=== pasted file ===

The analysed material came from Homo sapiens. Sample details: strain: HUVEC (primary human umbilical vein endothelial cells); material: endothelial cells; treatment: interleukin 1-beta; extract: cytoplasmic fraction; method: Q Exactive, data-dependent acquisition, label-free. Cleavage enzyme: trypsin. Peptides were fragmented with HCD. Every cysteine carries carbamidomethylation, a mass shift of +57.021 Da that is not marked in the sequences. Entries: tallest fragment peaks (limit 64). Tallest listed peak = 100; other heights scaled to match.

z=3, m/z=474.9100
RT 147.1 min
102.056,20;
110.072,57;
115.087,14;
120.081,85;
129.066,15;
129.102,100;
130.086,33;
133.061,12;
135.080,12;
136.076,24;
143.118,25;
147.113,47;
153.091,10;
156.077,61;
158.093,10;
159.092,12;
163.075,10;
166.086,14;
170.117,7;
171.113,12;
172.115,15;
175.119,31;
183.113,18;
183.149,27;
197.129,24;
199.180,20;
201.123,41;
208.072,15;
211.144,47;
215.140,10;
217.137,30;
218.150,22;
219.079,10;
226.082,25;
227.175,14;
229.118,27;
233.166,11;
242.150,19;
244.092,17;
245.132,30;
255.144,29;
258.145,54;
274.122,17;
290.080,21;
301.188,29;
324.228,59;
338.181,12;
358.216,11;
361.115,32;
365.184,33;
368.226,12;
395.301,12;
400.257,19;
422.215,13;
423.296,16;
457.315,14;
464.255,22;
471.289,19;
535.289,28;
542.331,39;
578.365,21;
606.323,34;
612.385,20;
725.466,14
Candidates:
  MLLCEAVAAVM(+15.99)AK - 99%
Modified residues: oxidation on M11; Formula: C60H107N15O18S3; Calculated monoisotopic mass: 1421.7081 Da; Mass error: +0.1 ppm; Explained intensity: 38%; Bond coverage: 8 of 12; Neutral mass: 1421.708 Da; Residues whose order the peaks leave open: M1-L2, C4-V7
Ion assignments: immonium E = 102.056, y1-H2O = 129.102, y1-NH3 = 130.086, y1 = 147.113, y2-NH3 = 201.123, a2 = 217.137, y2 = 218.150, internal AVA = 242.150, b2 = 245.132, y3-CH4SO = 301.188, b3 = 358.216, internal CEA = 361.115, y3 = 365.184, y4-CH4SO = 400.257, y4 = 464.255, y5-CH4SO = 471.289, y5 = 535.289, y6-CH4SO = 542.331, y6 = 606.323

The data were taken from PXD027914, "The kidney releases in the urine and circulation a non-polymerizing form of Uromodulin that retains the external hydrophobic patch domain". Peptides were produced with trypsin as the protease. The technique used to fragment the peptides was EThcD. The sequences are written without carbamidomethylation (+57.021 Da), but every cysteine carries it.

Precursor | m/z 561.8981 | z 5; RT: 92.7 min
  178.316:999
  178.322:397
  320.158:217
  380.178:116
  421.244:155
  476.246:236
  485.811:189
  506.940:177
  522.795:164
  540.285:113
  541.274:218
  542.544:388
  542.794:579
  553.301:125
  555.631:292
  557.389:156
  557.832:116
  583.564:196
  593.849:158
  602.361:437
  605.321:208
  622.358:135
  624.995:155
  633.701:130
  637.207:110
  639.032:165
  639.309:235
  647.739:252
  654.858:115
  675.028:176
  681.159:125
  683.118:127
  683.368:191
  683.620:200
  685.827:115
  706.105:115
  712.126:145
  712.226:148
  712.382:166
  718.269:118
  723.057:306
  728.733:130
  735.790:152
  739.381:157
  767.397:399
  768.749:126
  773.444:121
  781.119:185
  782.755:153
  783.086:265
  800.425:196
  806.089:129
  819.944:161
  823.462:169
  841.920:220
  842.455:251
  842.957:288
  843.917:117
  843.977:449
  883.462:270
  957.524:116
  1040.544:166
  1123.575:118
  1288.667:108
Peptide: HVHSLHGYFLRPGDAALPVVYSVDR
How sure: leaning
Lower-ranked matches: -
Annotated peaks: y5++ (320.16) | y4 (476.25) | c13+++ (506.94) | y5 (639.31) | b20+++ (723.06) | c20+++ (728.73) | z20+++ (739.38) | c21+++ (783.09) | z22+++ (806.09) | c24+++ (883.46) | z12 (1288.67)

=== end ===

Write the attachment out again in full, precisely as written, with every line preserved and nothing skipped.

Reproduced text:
The analysed material came from Homo sapiens. Sample details: strain: HUVEC (primary human umbilical vein endothelial cells); material: endothelial cells; treatment: interleukin 1-beta; extract: cytoplasmic fraction; method: Q Exactive, data-dependent acquisition, label-free. Cleavage enzyme: trypsin. Peptides were fragmented with HCD. Every cysteine carries carbamidomethylation, a mass shift of +57.021 Da that is not marked in the sequences. Entries: tallest fragment peaks (limit 64). Tallest listed peak = 100; other heights scaled to match.

z=3, m/z=474.9100
RT 147.1 min
102.056,20;
110.072,57;
115.087,14;
120.081,85;
129.066,15;
129.102,100;
130.086,33;
133.061,12;
135.080,12;
136.076,24;
143.118,25;
147.113,47;
153.091,10;
156.077,61;
158.093,10;
159.092,12;
163.075,10;
166.086,14;
170.117,7;
171.113,12;
172.115,15;
175.119,31;
183.113,18;
183.149,27;
197.129,24;
199.180,20;
201.123,41;
208.072,15;
211.144,47;
215.140,10;
217.137,30;
218.150,22;
219.079,10;
226.082,25;
227.175,14;
229.118,27;
233.166,11;
242.150,19;
244.092,17;
245.132,30;
255.144,29;
258.145,54;
274.122,17;
290.080,21;
301.188,29;
324.228,59;
338.181,12;
358.216,11;
361.115,32;
365.184,33;
368.226,12;
395.301,12;
400.257,19;
422.215,13;
423.296,16;
457.315,14;
464.255,22;
471.289,19;
535.289,28;
542.331,39;
578.365,21;
606.323,34;
612.385,20;
725.466,14
Candidates:
  MLLCEAVAAVM(+15.99)AK - 99%
Modified residues: oxidation on M11; Formula: C60H107N15O18S3; Calculated monoisotopic mass: 1421.7081 Da; Mass error: +0.1 ppm; Explained intensity: 38%; Bond coverage: 8 of 12; Neutral mass: 1421.708 Da; Residues whose order the peaks leave open: M1-L2, C4-V7
Ion assignments: immonium E = 102.056, y1-H2O = 129.102, y1-NH3 = 130.086, y1 = 147.113, y2-NH3 = 201.123, a2 = 217.137, y2 = 218.150, internal AVA = 242.150, b2 = 245.132, y3-CH4SO = 301.188, b3 = 358.216, internal CEA = 361.115, y3 = 365.184, y4-CH4SO = 400.257, y4 = 464.255, y5-CH4SO = 471.289, y5 = 535.289, y6-CH4SO = 542.331, y6 = 606.323

The data were taken from PXD027914, "The kidney releases in the urine and circulation a non-polymerizing form of Uromodulin that retains the external hydrophobic patch domain". Peptides were produced with trypsin as the protease. The technique used to fragment the peptides was EThcD. The sequences are written without carbamidomethylation (+57.021 Da), but every cysteine carries it.

Precursor | m/z 561.8981 | z 5; RT: 92.7 min
  178.316:999
  178.322:397
  320.158:217
  380.178:116
  421.244:155
  476.246:236
  485.811:189
  506.940:177
  522.795:164
  540.285:113
  541.274:218
  542.544:388
  542.794:579
  553.301:125
  555.631:292
  557.389:156
  557.832:116
  583.564:196
  593.849:158
  602.361:437
  605.321:208
  622.358:135
  624.995:155
  633.701:130
  637.207:110
  639.032:165
  639.309:235
  647.739:252
  654.858:115
  675.028:176
  681.159:125
  683.118:127
  683.368:191
  683.620:200
  685.827:115
  706.105:115
  712.126:145
  712.226:148
  712.382:166
  718.269:118
  723.057:306
  728.733:130
  735.790:152
  739.381:157
  767.397:399
  768.749:126
  773.444:121
  781.119:185
  782.755:153
  783.086:265
  800.425:196
  806.089:129
  819.944:161
  823.462:169
  841.920:220
  842.455:251
  842.957:288
  843.917:117
  843.977:449
  883.462:270
  957.524:116
  1040.544:166
  1123.575:118
  1288.667:108
Peptide: HVHSLHGYFLRPGDAALPVVYSVDR
How sure: leaning
Lower-ranked matches: -
Annotated peaks: y5++ (320.16) | y4 (476.25) | c13+++ (506.94) | y5 (639.31) | b20+++ (723.06) | c20+++ (728.73) | z20+++ (739.38) | c21+++ (783.09) | z22+++ (806.09) | c24+++ (883.46) | z12 (1288.67)